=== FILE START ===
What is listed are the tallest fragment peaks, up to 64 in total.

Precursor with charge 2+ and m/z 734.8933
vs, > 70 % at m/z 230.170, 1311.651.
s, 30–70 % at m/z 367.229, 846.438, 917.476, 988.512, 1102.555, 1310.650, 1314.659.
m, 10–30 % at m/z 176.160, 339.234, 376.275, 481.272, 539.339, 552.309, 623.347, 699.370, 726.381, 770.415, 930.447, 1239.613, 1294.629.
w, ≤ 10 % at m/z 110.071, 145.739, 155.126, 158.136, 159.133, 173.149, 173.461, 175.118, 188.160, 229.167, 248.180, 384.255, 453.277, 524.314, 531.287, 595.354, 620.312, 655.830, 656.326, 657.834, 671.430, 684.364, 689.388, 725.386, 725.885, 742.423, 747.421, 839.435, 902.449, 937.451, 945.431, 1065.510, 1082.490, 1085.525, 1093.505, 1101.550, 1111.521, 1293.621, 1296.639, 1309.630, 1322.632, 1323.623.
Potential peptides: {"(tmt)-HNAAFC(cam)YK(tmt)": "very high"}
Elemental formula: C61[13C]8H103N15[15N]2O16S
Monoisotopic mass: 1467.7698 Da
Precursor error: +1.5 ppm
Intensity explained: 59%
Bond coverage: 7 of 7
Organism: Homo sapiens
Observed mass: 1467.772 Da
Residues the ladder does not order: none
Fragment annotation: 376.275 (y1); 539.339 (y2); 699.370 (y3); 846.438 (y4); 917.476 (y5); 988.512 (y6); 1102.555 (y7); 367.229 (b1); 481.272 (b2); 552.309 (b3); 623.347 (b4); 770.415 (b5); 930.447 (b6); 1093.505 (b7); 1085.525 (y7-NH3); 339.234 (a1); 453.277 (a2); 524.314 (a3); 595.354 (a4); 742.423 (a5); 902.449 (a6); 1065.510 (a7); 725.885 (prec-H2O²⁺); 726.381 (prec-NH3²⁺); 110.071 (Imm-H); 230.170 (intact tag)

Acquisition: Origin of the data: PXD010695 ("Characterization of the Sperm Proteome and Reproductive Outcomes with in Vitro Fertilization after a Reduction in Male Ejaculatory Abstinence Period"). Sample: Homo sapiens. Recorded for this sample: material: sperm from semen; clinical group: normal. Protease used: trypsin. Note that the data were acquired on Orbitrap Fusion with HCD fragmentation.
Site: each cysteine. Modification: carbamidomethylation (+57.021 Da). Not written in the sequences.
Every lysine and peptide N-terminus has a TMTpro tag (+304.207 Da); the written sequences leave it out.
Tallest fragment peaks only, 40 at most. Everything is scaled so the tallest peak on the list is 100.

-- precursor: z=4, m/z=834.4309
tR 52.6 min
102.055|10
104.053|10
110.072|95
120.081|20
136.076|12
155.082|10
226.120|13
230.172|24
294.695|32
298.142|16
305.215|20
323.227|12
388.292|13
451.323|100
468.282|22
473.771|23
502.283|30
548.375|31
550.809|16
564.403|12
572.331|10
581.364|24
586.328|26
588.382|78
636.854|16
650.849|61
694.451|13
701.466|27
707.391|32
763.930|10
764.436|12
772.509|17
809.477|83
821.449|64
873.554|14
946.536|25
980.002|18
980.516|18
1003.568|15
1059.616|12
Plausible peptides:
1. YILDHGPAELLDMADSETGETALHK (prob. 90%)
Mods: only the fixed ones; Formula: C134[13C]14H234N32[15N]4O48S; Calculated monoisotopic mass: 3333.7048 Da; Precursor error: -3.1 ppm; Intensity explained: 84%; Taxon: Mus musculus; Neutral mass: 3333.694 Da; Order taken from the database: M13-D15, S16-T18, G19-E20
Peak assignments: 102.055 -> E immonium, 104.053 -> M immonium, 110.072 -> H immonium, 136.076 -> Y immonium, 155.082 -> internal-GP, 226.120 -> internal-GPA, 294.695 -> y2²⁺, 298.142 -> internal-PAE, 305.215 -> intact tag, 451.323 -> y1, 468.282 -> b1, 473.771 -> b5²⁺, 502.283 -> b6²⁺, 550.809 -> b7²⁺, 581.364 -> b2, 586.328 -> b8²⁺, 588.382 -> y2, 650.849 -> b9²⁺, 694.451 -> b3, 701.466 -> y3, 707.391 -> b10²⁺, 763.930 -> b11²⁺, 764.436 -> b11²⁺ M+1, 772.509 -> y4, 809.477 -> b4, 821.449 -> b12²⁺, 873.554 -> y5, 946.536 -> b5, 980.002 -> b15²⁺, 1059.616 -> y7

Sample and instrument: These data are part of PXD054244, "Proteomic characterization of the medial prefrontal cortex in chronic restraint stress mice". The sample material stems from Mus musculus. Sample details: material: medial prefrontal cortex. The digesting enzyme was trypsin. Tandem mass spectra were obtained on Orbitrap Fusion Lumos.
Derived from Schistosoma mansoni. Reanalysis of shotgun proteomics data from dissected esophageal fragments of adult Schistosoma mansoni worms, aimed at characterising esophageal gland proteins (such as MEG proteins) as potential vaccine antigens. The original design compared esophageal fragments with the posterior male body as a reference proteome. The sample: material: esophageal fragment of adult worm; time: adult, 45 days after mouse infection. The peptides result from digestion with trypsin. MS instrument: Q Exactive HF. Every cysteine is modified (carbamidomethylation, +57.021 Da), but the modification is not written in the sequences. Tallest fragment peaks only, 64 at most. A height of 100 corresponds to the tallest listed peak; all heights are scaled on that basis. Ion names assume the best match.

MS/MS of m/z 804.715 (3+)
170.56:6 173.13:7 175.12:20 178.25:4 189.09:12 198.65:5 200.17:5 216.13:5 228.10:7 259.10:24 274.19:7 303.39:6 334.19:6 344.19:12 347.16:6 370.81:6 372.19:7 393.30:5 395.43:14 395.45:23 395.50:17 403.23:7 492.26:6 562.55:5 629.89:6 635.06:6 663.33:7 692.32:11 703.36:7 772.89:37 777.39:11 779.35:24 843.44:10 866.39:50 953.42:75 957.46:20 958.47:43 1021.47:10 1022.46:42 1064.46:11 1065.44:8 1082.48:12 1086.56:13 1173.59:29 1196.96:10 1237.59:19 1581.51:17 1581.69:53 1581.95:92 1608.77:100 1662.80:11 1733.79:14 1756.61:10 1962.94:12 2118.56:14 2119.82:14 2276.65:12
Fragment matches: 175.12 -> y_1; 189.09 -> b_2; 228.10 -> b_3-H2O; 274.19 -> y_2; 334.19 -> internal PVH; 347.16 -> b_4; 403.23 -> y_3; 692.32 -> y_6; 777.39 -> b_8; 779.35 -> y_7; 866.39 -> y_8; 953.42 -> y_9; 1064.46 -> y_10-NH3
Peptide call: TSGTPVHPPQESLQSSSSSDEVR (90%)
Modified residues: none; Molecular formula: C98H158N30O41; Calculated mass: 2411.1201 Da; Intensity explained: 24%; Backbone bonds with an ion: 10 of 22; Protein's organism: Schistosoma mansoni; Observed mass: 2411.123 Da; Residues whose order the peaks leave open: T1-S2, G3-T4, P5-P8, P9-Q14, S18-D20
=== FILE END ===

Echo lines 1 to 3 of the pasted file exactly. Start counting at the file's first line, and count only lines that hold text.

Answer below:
What is listed are the tallest fragment peaks, up to 64 in total.

Precursor with charge 2+ and m/z 734.8933
vs, > 70 % at m/z 230.170, 1311.651.